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madupont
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« Reply #3009 on: January 01, 2008, 10:02:43 PM »

Anybody seen, Ill Met by Moonlight, 1957? Dirk Bogarde, partisans in Greece, Nazis, etc.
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Urethra_Franklin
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« Reply #3010 on: January 02, 2008, 06:50:52 AM »

Funniest movie I've seen all year, haha......










Seriously though, it greatly exceeded my expectations.  I laughed throughout the entire film.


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Urethra_Franklin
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« Reply #3011 on: January 02, 2008, 07:13:45 AM »

"No Country For Old Men" *** SPOILER ***

That's a thought.  I remember wondering, "Who the heck are these guys?"

I think that's what they were going for in that sequence. 

The POV from Bell's car isn't really the best perspective for seeing what's happening, and the "Who the heck are these guys" feeling sort of sets up the "UMPH" of the feeling you get when you finally get to the spot where the action took place, and you see Moss laying dead on the floor and you're wondering, "Wait, is that Moss?  Is he just dead and I didn't even get to see what happened to him?"


The only problem I have with NCFOM is the ill-defined death of Moss.  With that much character development, at least give the audience some respect by actually showing his demise.


Still the best movie I've seen in a while.  I love the dialogue between Sugar and the senile gas station attendant.



Oh yeah, almost forgot....




****SPOILER*****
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oilcanboyd23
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« Reply #3012 on: January 02, 2008, 09:18:28 AM »

"No Country For Old Men" *** SPOILER ***

The only problem I have with NCFOM is the ill-defined death of Moss.  With that much character development, at least give the audience some respect by actually showing his demise.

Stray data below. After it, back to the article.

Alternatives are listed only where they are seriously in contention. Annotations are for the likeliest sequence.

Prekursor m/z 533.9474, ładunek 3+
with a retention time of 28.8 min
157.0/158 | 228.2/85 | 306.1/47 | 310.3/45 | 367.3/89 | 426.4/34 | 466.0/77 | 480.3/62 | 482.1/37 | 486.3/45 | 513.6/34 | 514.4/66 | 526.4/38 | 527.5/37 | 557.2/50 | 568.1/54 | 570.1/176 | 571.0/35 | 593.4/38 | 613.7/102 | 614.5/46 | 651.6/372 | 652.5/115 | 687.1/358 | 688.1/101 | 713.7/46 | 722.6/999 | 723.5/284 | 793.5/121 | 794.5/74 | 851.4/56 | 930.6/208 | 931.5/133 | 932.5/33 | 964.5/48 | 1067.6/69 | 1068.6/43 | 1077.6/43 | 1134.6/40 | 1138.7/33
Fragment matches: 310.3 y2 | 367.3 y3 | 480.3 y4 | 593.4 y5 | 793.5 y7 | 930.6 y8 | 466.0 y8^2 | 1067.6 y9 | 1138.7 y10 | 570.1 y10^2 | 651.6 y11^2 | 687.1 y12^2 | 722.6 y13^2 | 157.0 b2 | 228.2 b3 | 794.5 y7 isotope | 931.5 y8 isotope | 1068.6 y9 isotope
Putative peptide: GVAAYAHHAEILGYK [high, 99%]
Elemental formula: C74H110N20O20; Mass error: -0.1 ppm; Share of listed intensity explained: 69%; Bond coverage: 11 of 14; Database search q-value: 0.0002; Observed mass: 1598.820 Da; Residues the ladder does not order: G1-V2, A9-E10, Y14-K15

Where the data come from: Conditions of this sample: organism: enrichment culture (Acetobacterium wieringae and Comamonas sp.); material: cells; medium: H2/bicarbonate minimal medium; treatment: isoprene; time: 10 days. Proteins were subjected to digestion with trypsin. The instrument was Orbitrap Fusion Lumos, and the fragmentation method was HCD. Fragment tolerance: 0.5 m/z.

Judging from the reaction of the 3 theater audiences with whom I've seen the movie, I think most people agree with you.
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barton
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« Reply #3013 on: January 02, 2008, 12:17:25 PM »

Saw "I am Legend" --watchable, but still prefer Omega Man, where the creatures have (sort of) actual personalities and are a bit more layered than the cannibalistic monsters of IaL.  Still, Smith does a credible, if somewhat hammy, job with the material and, thank goodness, talks to mannikins instead of soccer balls.  SPOILERS  I might have thought to stuff myself into the steel hidey hole with the Brazilian cutie and the boy and just lob out the grenade before shutting it, but I guess he could take out more of the ghouls his way and it saves us from a romantic subplot late in the narrative.  Also, he being a brilliant scientist with seemingly immense resources, a portable UV lamp might have saved him a bit of trouble here and there.





   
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oilcanboyd23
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« Reply #3014 on: January 02, 2008, 12:38:36 PM »

"I Am Legend" *** SPOILER ***

I might have thought to stuff myself into the steel hidey hole with the Brazilian cutie and the boy and just lob out the grenade before shutting it, but I guess he could take out more of the ghouls his way and it saves us from a romantic subplot late in the narrative.     

You don't know that the hidey-hole was sealable from the inside - had he first activated the grenade, chucked it through the hole in the plexiglass and then jumped into the hidey hole, he might not have been able to shut the door behind him securely before the grenade went kablooey.  Since the cure was in the vial held by the girl, doing it like he did it was the safest way in terms of protecting the cure.

As to the title, "I Am Legend":

I didn't see "The Omega Man", so maybe this comes up in that movie, and again, this is NOT a gripe (I liked "I Am Legend") but rather a question:  Why name the movie "I Am Legend", especially when the ending and thus the meaning of the title is nothing at all like the book?

In the book, the title ends up describing the twist at the end - the vampires kill Neville, but before they do, he realizes that he is the monster and they are the fearful, and that for as long as they exist, he will be the subject of their nightmares, etc.  In the movie, they slapped on a voice-over at the end, presumably to give some explanation as to the movie's title, re: since Neville came up with the cure, he is a "legend" for giving hope to all of us human survivors, etc.

Every decision is about making $$$, I know, but does the title "I Am Legend" confer any revenue-generating advantage?  Okay, it's the name of the book, but so what?  Have enough people read the book so that the studio would say, "Hey, if we name the movie 'I Am Legend', then we'll get the people who read the book to come and see it..."?   It doesn't make sense to me, since the # of people who read the book is probably 1/1000000 of the number of people who will say, "Hey let's go see that Will Smith zombie movie..."
« Last Edit: January 02, 2008, 12:40:47 PM by oilcanboyd23 » Logged